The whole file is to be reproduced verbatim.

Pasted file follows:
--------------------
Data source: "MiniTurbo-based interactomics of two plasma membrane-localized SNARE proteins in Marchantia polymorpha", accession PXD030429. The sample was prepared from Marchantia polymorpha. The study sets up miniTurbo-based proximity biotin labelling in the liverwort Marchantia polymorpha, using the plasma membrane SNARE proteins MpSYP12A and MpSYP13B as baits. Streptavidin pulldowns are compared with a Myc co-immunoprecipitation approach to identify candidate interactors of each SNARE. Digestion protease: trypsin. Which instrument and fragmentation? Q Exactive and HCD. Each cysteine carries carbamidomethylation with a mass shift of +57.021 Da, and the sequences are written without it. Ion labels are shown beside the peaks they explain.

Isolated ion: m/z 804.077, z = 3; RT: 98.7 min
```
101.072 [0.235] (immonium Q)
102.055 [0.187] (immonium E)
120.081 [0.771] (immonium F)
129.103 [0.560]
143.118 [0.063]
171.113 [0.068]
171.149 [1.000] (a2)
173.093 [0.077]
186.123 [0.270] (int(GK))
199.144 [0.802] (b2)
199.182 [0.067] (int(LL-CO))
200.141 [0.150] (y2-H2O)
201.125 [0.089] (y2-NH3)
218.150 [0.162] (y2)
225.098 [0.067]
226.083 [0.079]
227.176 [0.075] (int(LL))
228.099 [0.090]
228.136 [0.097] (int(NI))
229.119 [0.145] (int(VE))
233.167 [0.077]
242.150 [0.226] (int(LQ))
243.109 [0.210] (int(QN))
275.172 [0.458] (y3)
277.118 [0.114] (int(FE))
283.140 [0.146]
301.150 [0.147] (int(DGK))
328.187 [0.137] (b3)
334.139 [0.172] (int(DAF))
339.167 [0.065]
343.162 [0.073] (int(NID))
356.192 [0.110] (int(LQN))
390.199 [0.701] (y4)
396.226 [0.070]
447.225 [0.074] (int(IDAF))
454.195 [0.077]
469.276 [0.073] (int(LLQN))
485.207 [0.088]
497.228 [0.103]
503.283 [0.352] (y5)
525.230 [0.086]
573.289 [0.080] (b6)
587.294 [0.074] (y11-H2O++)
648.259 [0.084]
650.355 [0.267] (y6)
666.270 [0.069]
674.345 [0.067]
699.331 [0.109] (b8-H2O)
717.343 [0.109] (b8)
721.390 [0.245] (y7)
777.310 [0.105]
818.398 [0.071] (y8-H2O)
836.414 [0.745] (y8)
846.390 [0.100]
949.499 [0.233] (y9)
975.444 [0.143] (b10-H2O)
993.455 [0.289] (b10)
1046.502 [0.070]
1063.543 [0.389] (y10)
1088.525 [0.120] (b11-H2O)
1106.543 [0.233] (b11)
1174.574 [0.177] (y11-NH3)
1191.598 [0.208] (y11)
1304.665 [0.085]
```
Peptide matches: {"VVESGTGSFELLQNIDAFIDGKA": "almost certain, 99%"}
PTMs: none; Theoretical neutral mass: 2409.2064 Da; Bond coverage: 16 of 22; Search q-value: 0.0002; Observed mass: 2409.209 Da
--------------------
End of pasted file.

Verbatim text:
Data source: "MiniTurbo-based interactomics of two plasma membrane-localized SNARE proteins in Marchantia polymorpha", accession PXD030429. The sample was prepared from Marchantia polymorpha. The study sets up miniTurbo-based proximity biotin labelling in the liverwort Marchantia polymorpha, using the plasma membrane SNARE proteins MpSYP12A and MpSYP13B as baits. Streptavidin pulldowns are compared with a Myc co-immunoprecipitation approach to identify candidate interactors of each SNARE. Digestion protease: trypsin. Which instrument and fragmentation? Q Exactive and HCD. Each cysteine carries carbamidomethylation with a mass shift of +57.021 Da, and the sequences are written without it. Ion labels are shown beside the peaks they explain.

Isolated ion: m/z 804.077, z = 3; RT: 98.7 min
```
101.072 [0.235] (immonium Q)
102.055 [0.187] (immonium E)
120.081 [0.771] (immonium F)
129.103 [0.560]
143.118 [0.063]
171.113 [0.068]
171.149 [1.000] (a2)
173.093 [0.077]
186.123 [0.270] (int(GK))
199.144 [0.802] (b2)
199.182 [0.067] (int(LL-CO))
200.141 [0.150] (y2-H2O)
201.125 [0.089] (y2-NH3)
218.150 [0.162] (y2)
225.098 [0.067]
226.083 [0.079]
227.176 [0.075] (int(LL))
228.099 [0.090]
228.136 [0.097] (int(NI))
229.119 [0.145] (int(VE))
233.167 [0.077]
242.150 [0.226] (int(LQ))
243.109 [0.210] (int(QN))
275.172 [0.458] (y3)
277.118 [0.114] (int(FE))
283.140 [0.146]
301.150 [0.147] (int(DGK))
328.187 [0.137] (b3)
334.139 [0.172] (int(DAF))
339.167 [0.065]
343.162 [0.073] (int(NID))
356.192 [0.110] (int(LQN))
390.199 [0.701] (y4)
396.226 [0.070]
447.225 [0.074] (int(IDAF))
454.195 [0.077]
469.276 [0.073] (int(LLQN))
485.207 [0.088]
497.228 [0.103]
503.283 [0.352] (y5)
525.230 [0.086]
573.289 [0.080] (b6)
587.294 [0.074] (y11-H2O++)
648.259 [0.084]
650.355 [0.267] (y6)
666.270 [0.069]
674.345 [0.067]
699.331 [0.109] (b8-H2O)
717.343 [0.109] (b8)
721.390 [0.245] (y7)
777.310 [0.105]
818.398 [0.071] (y8-H2O)
836.414 [0.745] (y8)
846.390 [0.100]
949.499 [0.233] (y9)
975.444 [0.143] (b10-H2O)
993.455 [0.289] (b10)
1046.502 [0.070]
1063.543 [0.389] (y10)
1088.525 [0.120] (b11-H2O)
1106.543 [0.233] (b11)
1174.574 [0.177] (y11-NH3)
1191.598 [0.208] (y11)
1304.665 [0.085]
```
Peptide matches: {"VVESGTGSFELLQNIDAFIDGKA": "almost certain, 99%"}
PTMs: none; Theoretical neutral mass: 2409.2064 Da; Bond coverage: 16 of 22; Search q-value: 0.0002; Observed mass: 2409.209 Da